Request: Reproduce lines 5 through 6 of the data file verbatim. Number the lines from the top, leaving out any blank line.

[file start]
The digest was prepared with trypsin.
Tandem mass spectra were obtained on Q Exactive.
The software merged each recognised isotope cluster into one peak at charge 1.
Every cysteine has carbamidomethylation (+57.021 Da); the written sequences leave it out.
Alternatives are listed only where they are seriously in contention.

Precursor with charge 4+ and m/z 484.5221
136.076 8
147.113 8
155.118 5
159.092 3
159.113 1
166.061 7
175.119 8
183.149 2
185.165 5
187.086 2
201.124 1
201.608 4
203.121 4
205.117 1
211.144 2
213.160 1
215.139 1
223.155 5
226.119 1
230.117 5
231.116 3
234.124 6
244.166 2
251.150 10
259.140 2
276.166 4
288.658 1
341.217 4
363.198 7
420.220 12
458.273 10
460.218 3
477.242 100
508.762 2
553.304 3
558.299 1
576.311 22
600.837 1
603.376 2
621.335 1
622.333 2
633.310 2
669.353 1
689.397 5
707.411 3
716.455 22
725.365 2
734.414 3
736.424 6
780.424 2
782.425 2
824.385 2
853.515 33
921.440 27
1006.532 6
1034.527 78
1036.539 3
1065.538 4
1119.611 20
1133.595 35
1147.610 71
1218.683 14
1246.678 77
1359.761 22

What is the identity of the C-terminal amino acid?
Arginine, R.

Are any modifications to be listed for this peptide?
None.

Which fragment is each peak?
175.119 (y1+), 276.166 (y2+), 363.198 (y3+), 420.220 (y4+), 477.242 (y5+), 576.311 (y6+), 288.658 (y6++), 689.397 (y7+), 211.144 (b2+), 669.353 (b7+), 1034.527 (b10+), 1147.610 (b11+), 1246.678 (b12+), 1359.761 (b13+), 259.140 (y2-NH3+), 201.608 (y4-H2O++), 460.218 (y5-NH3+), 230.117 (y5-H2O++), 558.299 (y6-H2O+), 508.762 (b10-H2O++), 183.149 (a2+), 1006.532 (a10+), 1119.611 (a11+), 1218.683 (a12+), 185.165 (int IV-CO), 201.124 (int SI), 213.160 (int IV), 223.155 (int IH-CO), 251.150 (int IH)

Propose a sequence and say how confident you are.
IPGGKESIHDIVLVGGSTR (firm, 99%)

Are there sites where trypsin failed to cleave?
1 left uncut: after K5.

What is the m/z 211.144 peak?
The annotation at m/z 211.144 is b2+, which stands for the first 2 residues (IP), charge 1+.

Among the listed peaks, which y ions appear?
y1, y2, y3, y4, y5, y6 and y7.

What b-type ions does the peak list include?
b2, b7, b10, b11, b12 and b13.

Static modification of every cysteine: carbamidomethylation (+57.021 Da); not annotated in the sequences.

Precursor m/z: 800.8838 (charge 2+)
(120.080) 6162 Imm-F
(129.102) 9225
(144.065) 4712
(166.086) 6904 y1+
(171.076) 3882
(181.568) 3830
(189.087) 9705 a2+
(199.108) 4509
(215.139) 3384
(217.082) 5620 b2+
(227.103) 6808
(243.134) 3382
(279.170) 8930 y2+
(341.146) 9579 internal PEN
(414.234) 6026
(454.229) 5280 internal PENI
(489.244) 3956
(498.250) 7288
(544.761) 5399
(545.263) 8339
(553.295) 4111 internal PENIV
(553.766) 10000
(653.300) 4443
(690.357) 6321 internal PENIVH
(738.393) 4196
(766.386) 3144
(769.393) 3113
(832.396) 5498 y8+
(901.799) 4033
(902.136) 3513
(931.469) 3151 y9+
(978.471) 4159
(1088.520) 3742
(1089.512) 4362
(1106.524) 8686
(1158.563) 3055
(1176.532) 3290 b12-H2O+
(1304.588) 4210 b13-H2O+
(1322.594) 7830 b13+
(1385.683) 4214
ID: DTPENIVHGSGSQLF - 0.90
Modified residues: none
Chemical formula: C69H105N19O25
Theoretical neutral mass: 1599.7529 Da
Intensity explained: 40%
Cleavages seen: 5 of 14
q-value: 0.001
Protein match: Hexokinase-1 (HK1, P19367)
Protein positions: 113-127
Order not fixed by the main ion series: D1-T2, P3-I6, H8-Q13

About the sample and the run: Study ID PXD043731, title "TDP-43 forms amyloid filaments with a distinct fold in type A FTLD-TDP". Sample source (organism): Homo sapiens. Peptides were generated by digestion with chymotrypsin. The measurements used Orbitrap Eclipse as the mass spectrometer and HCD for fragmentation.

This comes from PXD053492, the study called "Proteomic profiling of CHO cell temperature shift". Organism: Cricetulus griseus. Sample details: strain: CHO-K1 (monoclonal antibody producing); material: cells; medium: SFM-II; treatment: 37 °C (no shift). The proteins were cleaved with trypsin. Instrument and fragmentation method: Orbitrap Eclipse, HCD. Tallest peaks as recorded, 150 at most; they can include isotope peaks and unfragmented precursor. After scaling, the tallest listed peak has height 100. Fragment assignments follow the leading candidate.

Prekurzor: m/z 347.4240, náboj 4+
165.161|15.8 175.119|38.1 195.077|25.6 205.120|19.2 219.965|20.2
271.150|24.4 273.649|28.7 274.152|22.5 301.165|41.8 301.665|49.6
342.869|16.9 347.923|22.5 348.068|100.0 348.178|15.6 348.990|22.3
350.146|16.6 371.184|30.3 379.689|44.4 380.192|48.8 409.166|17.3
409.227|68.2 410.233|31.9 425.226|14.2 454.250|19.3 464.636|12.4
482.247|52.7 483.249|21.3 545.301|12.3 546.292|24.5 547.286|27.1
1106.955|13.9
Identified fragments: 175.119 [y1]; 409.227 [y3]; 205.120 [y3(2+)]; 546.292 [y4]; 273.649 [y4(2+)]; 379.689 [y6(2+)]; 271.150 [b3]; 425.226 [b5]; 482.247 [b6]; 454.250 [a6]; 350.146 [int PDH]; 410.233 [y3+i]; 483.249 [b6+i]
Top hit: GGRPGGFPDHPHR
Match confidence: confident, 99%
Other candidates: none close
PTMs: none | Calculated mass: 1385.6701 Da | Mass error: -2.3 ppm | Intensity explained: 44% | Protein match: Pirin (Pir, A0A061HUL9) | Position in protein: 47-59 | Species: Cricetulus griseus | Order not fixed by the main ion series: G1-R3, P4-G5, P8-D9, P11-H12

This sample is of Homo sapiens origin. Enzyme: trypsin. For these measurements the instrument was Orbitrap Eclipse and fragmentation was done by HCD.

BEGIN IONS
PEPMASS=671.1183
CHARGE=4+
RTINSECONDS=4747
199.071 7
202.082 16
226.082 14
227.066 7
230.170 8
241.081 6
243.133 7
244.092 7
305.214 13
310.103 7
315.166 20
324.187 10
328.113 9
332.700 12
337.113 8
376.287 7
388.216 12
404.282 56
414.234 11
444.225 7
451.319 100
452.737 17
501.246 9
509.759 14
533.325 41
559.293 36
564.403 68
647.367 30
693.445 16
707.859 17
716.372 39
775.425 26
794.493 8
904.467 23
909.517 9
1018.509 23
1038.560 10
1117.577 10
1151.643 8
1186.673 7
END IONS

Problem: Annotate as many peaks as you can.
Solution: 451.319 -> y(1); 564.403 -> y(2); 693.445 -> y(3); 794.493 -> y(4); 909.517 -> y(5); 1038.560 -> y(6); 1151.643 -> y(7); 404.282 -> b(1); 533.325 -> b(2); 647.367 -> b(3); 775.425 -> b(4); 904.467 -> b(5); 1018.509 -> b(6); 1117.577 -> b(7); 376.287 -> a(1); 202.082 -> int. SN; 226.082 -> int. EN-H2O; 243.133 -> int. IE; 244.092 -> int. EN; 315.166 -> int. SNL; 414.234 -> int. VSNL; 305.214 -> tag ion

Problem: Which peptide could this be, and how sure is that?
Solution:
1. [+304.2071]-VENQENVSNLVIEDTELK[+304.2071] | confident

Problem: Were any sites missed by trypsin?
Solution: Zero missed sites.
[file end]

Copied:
Alternatives are listed only where they are seriously in contention.

Precursor with charge 4+ and m/z 484.5221